Dr. Alexa Irene Canady broke gender and colour barriers by becoming the first American woman and first black person to become a neurosurgeon.
Canady was born in Lansing, Michigan to Elizabeth Hortense Canady and Dr. Clinton Canady, Jr., a dentist. She and her younger brother were raised in a suburb outside of Lansing where they were the only two Black students in their school.
She was discouraged from pursuing medicine but she wouldn’t yield. At the outset, Canady wanted to be an internist but she got fascinated by neurosurgery. She graduated from college in 1971 with a major in zoology and became a member of Delta Sigma Theta.
She was determined to pursue her goal of becoming a neurosurgeon and fortunately for her, she was accepted as a surgical intern at Yale-New Haven Hospital and graduated from medical school in 1975.
Just like many black women and men from the past and even to date, Canady was not spared from prejudice and dismissive comments.
As a young black woman completing her surgical internship at Yale-New Haven Hospital, on her first day of residency, she recalls tending to her patients when one of the hospital’s top administrators passed through the ward. As he went by, she heard him say, “Oh, you must be our new equal-opportunity package.”
Canady completed her internship in 1976 and moved to the University of Minnesota, as a resident of the university’s department of neurosurgery and became the first female African-American neurosurgery resident in the United States.
“Convincing the neurosurgery chairman that I was not a risk to drop out or be fired, a disaster in a program where there are only one or two residents per year was one of my hardest obstacles. I was the first African American woman in the department. Along with that, my other greatest obstacle was convincing myself that someone would give me a chance to work as a neurosurgeon,” she said.
By the time she completed her residency in 1981, she became the country’s first female African-American neurosurgeon. According to her biography, in 1984, Canady was certified by the American Board of Neurological Surgery, another first for a female.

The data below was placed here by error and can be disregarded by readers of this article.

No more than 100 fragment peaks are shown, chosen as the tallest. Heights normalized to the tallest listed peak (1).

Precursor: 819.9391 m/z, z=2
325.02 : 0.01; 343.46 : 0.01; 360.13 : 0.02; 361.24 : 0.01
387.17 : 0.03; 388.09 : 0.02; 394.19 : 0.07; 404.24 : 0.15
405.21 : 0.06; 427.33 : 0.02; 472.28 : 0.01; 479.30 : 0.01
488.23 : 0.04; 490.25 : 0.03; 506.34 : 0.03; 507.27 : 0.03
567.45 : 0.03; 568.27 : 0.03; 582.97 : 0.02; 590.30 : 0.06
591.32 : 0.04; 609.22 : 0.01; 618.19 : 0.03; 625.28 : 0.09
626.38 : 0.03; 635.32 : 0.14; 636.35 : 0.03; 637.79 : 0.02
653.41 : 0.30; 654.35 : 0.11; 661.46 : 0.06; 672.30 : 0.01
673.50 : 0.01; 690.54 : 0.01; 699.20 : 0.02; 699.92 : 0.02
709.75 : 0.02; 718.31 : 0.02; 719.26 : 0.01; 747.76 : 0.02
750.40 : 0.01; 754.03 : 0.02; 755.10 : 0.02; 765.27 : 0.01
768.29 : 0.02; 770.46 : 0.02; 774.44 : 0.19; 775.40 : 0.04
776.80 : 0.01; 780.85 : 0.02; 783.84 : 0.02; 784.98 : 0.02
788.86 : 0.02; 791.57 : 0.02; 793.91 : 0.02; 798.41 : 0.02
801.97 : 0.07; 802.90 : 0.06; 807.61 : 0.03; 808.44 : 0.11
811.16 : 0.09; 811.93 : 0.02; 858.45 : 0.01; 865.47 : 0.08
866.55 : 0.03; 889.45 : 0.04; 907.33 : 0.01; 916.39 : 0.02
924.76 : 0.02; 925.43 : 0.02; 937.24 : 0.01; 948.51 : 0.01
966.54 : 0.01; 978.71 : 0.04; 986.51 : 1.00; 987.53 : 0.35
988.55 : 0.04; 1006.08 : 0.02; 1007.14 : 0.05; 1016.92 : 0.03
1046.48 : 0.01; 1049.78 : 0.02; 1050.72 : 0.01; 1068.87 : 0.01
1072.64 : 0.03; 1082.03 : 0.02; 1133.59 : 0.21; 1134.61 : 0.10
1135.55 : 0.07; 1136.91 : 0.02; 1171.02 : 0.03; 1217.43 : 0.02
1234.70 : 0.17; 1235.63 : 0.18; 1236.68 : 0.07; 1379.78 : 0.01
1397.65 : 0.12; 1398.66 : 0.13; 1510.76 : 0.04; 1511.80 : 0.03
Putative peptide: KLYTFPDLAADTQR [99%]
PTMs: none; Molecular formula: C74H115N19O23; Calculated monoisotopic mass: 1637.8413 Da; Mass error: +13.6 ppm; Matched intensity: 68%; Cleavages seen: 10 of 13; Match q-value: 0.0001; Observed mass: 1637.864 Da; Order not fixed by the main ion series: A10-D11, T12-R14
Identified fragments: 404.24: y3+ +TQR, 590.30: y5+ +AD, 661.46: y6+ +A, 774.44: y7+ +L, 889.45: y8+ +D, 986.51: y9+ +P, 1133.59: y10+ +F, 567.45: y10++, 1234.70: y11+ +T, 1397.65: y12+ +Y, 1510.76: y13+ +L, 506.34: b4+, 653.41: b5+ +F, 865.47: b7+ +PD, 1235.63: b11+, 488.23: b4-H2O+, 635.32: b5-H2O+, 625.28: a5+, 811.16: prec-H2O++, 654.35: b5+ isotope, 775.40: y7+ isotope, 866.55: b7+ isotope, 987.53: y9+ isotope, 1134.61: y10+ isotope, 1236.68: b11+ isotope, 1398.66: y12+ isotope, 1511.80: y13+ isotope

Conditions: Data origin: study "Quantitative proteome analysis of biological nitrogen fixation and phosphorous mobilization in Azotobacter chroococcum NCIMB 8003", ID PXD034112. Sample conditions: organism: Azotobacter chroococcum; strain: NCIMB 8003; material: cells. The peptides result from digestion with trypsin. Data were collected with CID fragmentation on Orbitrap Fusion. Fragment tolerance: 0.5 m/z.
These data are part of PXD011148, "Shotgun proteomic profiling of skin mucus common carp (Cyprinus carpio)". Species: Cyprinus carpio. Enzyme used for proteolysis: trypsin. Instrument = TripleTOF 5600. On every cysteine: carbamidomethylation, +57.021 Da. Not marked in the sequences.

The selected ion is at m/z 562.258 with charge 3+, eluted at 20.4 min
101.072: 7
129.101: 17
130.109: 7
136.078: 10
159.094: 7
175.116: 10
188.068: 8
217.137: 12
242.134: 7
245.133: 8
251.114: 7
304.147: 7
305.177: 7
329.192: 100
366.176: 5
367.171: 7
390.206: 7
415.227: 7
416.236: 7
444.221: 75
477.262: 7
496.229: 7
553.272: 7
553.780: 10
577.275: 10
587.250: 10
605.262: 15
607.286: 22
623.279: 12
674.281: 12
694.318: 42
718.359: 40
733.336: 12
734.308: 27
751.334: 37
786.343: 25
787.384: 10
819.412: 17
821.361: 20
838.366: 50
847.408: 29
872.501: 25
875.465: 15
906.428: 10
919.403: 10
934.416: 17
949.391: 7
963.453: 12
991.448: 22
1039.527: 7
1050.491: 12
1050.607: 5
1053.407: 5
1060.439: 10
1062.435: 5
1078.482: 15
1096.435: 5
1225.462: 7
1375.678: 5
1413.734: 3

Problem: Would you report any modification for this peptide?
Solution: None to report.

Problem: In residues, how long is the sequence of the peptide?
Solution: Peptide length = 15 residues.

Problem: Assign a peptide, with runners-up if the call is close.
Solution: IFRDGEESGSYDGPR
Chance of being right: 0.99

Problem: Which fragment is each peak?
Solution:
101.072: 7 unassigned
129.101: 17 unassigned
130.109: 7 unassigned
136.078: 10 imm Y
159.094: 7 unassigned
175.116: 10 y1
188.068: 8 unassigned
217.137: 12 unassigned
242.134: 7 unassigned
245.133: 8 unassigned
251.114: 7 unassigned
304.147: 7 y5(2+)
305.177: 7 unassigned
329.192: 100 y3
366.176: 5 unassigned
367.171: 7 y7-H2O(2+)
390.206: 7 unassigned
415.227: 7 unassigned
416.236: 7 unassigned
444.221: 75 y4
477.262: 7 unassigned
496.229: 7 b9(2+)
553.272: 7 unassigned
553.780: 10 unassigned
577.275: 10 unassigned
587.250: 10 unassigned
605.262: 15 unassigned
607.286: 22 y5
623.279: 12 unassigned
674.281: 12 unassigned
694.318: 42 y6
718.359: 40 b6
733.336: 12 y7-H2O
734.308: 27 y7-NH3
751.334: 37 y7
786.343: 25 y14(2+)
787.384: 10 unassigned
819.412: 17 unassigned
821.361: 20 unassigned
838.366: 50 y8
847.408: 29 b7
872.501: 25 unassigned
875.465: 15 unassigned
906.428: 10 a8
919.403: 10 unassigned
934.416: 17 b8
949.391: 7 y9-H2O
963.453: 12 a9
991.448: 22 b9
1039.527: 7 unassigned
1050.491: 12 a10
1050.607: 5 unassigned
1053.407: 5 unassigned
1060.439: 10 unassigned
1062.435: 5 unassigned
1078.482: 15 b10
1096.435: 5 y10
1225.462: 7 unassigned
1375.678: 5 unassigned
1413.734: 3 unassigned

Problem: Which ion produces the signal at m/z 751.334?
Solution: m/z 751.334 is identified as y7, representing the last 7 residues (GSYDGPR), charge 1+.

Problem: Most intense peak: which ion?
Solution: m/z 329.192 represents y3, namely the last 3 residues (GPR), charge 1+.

Canady specialized as a pediatric neurosurgeon and would later become Chief of Neurosurgery at the Children’s Hospital of Michigan in 1987. Under her guidance, the department was regarded as one of the best in the country.
“I was worried that because I was a black woman, any practice opportunities would be limited,” Canady said. “By being patient-centered, the practice growth was exponential.”
While serving at the Children’s Hospital, Canady conducted research and taught as a professor of neurosurgery at Wayne State University until her retirement in 2001.
She has specialized in congenital spinal abnormalities, hydrocephalus, trauma and brain tumors.
Upon retirement, Canady moved to Florida where she learned that there were no pediatric neurosurgeons in her area so she began to practice part-time at Pensacola’s Sacred Heart Hospital.
Throughout her 20-year career in pediatric neurosurgery, Dr. Canady has helped thousands of patients, most of them age 10 or younger.
In 1989, Canady was inducted into the Michigan Women’s Hall of Fame and in 1993 she received the American Medical Women’s Association President’s Award.
The following year, in 1994 she got the Distinguished Service Award from Wayne State University Medical School.
She is a member of the Congress of Neurological Surgeons, the American Association of Neurological Surgeons, the Society of Pediatric Neurosurgery, and the American College of Neurosurgery.
She has also been awarded three honorary degrees – doctor of humane letters honorary degrees from the University of Detroit-Mercy in 1997 and Roosevelt University in 2014, and also a doctor of science from the University of Southern Connecticut in 1999.
To celebrate her achievement of being the first African-American woman to become a Neurosurgeon, Dr. Canady was also featured in a Nickelodeon Black History Month short animation that aired in February of 2015.
-Face 2 Face Africa